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Jehovah's Witnesses

The Question: Who was the man who founded the Jehovah's Witnesses religion? The Answer: Charles Taze Russell and his associates founded …

Wit

To wit, viz. that is to say. A translation of the French savoir. Wit is the Anglo-Saxon witan (to know). I divide my property into four parts, t…

Wits

Five wits. (See under Five.) Source: Dictionary of Phrase and Fable, E. Cobham Brewer, 1894WitchWit A B C D E F G H I J K L M N O P Q R S …

Ridgely Torrence: Eye-Witness

Eye-WitnessRidgely TorrenceDown by the railroad in a green valley By dancing water, there he stayed awhile Singing, and three men with him, listeners, All tramps, all homeless reapers of the w…

Man of Straw

(A). A person without capital. It used to be customary for a number of worthless fellows to loiter about our law-courts to become false witness or surety for anyone who would buy their serv…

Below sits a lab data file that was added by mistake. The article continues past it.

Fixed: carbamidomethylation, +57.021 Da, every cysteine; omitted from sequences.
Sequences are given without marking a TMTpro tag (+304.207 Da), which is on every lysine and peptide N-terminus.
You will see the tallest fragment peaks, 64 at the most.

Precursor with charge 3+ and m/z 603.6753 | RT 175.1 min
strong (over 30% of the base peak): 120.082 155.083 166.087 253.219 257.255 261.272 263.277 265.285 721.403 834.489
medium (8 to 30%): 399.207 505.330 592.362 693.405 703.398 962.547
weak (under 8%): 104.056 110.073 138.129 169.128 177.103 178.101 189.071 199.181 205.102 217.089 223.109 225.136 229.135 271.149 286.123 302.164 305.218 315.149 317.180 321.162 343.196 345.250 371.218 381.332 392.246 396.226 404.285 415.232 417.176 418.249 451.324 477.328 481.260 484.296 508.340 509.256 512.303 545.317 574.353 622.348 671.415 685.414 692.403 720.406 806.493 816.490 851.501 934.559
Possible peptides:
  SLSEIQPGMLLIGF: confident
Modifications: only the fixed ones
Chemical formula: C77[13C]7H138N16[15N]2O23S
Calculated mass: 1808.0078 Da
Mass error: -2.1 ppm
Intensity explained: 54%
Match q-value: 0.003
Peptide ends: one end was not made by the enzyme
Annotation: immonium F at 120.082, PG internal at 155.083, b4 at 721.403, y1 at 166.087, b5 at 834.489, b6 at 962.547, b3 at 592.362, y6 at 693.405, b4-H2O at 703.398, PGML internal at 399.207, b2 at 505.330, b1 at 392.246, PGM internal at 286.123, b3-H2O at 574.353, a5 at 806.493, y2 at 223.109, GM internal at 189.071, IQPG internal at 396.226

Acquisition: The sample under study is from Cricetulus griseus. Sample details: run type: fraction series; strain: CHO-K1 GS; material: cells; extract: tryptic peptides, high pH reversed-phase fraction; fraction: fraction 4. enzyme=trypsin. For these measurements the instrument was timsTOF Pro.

Jehovah's Witnesses

This sect grew out of the International Bible Students Association, founded in 1872 in Pittsburgh, Pennsylvania, by Charles Taze Russell (1852–1916). After intensive study of the Bible,…

Five Wits

(1) Common sense, (2) imagination, (3) fantasy, (4) estimation, and (5) memory. Common sense is the outcome of the five senses; imagination is the “wit” of the mind; fantasy is …

Abram-Man

or Abraham Cove A Tom o' Bedlam; a naked vagabond; a begging impostor. The Abraham Ward, in Bedlam, had for its inmates begging lunatics, who used to array themselves “with party-col…

Man

(Isle of), called by the ancient Britons main-au (little island), Latinised into Menav -ia. Caesar calls it Mona (i.e. Mon-ah), the Scotch pronunciation of Manau. Mona and Pliny's Monabia a…

Manly

in the Plain Dealer, by Wycherly. He is violent and uncouth, but presents an excellent contrast to the hypocritical Olivia (q.v.). Mr. Manly, in The Provoked Husband, by Vanbrugh and Cibbe…